You know, it's a little harder to research things like heaven and hell, because interestingly enough, especially with heaven, there's very, very little literature. Heaven is mentioned incessantly, but the number of people who have claimed to have actually seen heaven are mostly pretty obscure saints or prophets or crazy people from the first millennium. They're not world-building fantasy writers. They weren't describing these things, but saying, "I saw it in a vision, the holy city," and so on. That doesn't exactly tell you how the holy city works.
The rest of it is pretty much science fiction and fantasy world-building, trying to turn an idea into something that feels like it makes structural sense. It's weird to say that about something like Hell, but I'm trying to imagine that if Hell really existed and it served this more or less same purpose as humans believe that it does, how would it work? What would the function of it be? How do you prevent something like torture from becoming ho-hum after a while?
The scene in which a female socialite demon has Bobby tied down to the bed for sexual torture had me gasping.
Yeah, you know, there are certainly elements of folklore in that in terms of succubus and things like that, but that character was based on a real person who lived in 1920s Romania. Her name was Vera Rensey who did, in fact, kill her lovers and kept them in zinc coffins down in her basement.
I wanted Bobby to be in this really horrible position. And there's also a part of me, at a political level, that wanted to write something that would make men understand rape. I feel like that's a journey a lot of men really don't understand. Since we're dealing with Hell and torment, I thought, well, that's a thing that most men kind of either dismiss, or only think about being raped by males in prison. I was trying to come up with something a little more sophisticated but also play on the deep social, human fears that we all have.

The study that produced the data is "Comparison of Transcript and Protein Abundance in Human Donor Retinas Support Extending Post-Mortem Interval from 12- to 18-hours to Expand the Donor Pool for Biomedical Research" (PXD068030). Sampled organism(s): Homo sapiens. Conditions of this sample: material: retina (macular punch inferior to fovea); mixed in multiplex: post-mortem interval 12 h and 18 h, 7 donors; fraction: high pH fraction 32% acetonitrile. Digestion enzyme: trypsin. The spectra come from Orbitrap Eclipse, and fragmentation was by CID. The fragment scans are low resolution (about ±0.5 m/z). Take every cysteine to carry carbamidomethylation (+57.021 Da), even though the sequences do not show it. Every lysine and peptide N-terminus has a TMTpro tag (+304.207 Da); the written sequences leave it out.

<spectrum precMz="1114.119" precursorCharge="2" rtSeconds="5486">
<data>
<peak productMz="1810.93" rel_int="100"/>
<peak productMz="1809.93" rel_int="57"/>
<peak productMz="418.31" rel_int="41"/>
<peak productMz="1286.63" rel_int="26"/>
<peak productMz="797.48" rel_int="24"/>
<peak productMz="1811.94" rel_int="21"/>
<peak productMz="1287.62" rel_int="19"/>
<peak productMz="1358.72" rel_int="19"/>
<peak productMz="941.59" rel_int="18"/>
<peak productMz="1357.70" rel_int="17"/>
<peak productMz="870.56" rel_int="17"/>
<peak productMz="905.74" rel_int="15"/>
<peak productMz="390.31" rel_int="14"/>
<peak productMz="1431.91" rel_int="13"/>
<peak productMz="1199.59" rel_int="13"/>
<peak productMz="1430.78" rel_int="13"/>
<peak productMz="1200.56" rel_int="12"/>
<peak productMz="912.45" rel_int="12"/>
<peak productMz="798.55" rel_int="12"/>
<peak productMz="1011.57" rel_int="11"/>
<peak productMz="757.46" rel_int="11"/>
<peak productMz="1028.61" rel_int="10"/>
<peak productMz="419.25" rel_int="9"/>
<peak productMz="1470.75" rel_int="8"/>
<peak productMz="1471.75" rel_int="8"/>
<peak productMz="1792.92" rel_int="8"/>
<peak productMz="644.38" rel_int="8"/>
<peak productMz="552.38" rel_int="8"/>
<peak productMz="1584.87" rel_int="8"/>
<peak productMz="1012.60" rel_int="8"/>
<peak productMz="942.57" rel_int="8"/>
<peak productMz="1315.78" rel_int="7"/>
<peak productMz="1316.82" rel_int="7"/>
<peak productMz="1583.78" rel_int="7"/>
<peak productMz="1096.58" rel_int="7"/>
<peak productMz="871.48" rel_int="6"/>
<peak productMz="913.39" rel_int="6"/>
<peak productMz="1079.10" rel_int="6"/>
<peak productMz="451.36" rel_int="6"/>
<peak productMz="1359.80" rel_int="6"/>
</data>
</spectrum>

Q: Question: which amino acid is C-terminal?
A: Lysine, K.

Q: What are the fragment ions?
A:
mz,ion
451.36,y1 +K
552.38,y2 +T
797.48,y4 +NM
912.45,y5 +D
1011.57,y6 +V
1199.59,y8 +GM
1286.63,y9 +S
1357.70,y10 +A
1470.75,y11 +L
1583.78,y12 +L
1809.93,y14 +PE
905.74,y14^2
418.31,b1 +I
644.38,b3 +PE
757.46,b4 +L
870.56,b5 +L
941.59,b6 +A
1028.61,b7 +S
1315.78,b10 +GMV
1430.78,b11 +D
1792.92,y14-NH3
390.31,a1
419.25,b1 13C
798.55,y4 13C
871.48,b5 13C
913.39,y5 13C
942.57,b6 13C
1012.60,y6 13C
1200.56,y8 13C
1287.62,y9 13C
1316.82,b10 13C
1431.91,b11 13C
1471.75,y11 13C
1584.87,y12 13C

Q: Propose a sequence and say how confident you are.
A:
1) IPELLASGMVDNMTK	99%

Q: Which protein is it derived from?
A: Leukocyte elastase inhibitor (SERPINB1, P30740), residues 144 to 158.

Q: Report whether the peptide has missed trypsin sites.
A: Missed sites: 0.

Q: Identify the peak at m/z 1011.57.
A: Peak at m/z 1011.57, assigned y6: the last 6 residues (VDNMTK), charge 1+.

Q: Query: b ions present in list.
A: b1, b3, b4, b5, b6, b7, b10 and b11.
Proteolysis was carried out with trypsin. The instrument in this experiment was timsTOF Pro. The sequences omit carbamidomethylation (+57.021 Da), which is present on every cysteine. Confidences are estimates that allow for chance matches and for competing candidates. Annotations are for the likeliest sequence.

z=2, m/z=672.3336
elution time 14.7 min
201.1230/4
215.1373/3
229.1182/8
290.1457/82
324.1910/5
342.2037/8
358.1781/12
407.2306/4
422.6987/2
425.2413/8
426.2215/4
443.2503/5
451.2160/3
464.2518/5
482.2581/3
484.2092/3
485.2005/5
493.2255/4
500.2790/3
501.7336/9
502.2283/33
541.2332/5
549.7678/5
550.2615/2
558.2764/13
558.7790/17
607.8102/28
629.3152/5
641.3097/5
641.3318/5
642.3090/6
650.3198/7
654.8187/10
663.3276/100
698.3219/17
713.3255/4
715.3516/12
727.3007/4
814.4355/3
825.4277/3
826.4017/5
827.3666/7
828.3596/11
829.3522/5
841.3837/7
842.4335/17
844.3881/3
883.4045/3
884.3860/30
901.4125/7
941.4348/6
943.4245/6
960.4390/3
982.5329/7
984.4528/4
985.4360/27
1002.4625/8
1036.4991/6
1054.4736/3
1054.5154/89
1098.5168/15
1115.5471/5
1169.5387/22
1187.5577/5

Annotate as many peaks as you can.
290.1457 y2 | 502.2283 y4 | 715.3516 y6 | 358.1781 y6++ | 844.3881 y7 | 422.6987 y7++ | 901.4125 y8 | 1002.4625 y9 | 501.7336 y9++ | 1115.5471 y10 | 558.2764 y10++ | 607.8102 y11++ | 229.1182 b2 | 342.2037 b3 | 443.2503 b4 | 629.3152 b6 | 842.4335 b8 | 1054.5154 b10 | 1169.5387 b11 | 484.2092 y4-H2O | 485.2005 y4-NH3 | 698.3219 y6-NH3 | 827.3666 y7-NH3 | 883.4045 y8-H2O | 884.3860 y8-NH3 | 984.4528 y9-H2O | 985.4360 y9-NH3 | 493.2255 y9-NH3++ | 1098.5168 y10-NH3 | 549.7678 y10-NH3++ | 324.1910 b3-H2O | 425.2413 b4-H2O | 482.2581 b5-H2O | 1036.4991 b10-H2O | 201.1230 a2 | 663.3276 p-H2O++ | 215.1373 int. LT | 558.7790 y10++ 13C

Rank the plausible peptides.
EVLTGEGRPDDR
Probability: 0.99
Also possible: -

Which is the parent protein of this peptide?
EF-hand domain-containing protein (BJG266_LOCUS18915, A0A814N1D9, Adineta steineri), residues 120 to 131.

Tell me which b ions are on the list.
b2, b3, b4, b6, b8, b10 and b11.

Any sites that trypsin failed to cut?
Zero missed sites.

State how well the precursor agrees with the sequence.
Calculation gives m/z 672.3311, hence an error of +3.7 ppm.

Happy Hour in Hell is the second of a three-book series. What's next for Bobby Dollar?
I've actually finished the third book, called Sleeping Late on Judgment Day, at least in first draft. So I know what happens in the third volume. And it's kind of a little odd for me, because this is not a trilogy in the normal sense that I usually write these things.
What I usually do with a multi-volume book is it's really one big story. It has an arc, and it just happens to be distributed over several volumes cause they're so goddamned long.
What I wanted to do with this was to have some cohesion for the first three books so that people would get a chance to follow this all the way through and hopefully get caught up in the continuing mysteries from book to book. Then, by the end of the third book, what I intend to do is to set up a new square one for Bobby as a character and then do single, stand-alone books, more like standard crime fiction.
So you could pick up any one of the books and read it as a single story, which is a little more difficult with these first three. That's my plan in the long run--I write Bobby Dollar books because I really enjoy them. They're really fast to write; I knock them off in a few months, compared to a year and a half or two years. That way, I'll be able to write other books as well. I intend to keep doing Bobby Dollar, just not exclusively.
The fourth one, which is not written or even started, is tentatively called Forever O'Clock, and it will be a stand-alone novel. --Rob LeFebvre, freelance writer and editor